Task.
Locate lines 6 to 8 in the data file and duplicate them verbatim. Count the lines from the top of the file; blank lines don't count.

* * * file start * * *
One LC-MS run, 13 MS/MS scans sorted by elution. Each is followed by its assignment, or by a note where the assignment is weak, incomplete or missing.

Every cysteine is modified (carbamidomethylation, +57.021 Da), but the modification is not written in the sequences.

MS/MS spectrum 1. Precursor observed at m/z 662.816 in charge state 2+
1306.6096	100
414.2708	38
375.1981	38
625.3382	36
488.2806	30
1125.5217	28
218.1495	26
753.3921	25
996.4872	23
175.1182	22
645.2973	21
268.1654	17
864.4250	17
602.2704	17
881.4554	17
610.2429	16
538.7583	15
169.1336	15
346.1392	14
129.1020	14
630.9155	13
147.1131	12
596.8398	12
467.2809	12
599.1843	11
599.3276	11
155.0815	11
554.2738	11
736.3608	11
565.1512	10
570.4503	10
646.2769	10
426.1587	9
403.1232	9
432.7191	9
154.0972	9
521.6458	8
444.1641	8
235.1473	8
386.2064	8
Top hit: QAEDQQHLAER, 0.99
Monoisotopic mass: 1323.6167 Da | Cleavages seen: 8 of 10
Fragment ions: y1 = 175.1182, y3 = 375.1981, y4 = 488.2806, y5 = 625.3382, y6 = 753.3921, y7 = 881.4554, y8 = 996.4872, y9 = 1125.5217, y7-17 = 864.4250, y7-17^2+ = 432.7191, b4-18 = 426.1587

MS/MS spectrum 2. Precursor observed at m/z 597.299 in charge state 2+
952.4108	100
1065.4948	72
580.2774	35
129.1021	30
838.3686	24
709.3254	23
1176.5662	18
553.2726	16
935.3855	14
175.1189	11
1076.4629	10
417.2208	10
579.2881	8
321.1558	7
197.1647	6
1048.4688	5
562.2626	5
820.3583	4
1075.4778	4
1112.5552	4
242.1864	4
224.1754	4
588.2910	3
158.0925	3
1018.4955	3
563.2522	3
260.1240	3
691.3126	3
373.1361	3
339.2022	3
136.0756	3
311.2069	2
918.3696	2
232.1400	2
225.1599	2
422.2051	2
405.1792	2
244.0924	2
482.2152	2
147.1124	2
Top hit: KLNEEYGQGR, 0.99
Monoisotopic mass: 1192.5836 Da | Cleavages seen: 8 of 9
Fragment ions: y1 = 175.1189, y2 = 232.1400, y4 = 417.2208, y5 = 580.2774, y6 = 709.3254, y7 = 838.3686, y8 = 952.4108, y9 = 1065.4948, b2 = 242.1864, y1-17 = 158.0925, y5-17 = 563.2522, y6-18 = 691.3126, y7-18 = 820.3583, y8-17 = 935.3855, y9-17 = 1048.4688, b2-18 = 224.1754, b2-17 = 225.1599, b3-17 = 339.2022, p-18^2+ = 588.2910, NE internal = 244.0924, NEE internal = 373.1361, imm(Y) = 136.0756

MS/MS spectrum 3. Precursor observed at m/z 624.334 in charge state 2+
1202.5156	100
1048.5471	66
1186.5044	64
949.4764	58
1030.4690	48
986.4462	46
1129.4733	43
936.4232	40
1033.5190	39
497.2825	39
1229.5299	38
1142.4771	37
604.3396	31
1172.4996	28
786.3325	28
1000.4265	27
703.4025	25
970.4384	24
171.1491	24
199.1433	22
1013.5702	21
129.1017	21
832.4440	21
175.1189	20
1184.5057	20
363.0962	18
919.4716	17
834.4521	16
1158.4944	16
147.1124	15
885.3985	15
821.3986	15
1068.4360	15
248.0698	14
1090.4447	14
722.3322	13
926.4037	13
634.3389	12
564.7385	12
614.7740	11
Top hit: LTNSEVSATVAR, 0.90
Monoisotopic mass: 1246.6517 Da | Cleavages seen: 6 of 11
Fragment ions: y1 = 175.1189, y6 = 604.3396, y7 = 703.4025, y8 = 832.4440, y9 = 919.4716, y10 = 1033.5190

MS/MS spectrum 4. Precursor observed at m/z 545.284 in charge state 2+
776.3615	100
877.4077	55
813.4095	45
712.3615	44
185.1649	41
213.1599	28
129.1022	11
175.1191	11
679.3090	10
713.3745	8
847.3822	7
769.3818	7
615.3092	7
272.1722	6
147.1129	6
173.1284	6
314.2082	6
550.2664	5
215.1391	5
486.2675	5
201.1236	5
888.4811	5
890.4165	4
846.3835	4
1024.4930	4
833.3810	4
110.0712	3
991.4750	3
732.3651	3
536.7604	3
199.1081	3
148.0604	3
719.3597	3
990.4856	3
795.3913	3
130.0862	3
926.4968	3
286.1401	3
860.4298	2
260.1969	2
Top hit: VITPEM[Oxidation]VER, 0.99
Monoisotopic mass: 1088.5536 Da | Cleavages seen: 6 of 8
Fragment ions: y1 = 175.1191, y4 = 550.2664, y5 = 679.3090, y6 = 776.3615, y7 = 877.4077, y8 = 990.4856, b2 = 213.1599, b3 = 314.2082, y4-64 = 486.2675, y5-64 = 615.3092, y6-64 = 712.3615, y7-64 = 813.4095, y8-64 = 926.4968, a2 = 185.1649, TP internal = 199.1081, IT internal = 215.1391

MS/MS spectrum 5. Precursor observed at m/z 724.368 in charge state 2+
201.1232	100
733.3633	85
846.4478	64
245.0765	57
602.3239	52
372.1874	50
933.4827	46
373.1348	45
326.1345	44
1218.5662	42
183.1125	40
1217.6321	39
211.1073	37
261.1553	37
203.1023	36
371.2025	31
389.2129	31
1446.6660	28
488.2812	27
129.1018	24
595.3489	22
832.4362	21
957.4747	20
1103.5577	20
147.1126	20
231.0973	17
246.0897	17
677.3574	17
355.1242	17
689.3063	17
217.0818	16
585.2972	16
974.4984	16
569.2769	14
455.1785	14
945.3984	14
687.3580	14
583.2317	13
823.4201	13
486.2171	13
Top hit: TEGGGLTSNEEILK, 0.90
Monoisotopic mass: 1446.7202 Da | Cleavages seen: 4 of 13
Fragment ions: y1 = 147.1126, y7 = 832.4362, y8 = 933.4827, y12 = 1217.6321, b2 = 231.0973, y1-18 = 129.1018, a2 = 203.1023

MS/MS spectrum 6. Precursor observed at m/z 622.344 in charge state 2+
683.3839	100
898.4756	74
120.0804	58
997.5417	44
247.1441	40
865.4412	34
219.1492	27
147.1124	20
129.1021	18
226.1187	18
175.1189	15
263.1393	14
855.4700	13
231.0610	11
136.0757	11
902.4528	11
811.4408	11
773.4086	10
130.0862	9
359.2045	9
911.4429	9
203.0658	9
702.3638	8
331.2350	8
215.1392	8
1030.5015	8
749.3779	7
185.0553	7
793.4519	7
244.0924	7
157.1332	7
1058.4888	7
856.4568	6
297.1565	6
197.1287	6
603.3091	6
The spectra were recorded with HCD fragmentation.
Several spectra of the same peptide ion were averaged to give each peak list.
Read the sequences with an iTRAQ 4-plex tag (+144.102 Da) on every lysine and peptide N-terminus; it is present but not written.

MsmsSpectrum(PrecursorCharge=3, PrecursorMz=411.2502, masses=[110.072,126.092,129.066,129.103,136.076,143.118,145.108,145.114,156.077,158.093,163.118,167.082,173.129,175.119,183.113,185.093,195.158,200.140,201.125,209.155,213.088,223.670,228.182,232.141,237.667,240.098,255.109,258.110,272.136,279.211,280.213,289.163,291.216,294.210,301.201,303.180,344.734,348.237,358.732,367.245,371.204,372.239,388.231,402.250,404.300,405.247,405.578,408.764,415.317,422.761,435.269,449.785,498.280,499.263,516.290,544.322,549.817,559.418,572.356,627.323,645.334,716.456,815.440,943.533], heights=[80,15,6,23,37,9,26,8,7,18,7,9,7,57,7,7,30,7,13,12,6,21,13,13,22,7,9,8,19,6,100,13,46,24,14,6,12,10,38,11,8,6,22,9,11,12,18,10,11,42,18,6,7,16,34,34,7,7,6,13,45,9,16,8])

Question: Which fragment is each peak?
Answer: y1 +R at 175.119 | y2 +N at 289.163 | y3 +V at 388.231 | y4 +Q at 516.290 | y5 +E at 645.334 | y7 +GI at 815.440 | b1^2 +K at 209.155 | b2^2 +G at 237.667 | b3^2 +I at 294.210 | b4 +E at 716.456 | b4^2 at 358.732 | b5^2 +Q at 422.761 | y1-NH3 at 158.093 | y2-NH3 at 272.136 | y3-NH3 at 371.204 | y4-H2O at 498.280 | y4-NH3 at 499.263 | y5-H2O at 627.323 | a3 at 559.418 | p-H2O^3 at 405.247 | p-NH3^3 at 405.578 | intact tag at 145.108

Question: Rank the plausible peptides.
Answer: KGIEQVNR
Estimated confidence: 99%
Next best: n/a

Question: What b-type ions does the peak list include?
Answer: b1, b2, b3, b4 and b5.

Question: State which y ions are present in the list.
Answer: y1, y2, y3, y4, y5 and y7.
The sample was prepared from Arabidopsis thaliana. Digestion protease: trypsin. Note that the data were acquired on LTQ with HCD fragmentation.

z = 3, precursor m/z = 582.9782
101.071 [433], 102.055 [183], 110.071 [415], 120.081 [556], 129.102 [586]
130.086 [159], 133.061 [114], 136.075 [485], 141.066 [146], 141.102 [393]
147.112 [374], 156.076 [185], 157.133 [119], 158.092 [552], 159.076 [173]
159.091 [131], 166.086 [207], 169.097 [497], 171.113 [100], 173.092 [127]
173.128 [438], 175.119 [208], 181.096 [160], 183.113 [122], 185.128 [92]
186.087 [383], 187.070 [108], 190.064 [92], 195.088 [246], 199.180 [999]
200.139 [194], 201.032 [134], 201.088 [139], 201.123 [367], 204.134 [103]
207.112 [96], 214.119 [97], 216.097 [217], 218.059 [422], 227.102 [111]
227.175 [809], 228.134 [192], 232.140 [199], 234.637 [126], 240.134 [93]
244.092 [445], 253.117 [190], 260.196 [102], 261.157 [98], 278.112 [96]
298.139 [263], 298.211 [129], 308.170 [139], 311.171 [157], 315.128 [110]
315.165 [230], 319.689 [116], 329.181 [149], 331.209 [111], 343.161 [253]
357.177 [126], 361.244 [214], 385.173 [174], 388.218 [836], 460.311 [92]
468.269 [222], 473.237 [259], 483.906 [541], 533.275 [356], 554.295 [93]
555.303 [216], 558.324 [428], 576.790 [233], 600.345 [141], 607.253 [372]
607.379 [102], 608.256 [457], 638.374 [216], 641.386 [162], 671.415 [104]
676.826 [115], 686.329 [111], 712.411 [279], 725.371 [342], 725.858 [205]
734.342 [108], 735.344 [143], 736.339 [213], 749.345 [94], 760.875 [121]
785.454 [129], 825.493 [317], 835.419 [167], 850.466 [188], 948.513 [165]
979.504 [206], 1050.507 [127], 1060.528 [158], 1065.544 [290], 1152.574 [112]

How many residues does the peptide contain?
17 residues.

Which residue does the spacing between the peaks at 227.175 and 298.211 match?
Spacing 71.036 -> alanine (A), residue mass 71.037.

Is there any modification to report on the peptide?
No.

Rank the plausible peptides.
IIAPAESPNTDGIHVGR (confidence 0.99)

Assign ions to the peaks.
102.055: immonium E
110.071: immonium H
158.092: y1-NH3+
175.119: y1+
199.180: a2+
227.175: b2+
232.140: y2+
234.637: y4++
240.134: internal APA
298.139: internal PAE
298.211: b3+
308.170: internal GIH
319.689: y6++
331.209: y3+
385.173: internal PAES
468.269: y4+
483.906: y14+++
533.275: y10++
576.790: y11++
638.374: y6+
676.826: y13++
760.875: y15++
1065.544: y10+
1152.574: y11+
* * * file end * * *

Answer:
375.1981	38
625.3382	36
488.2806	30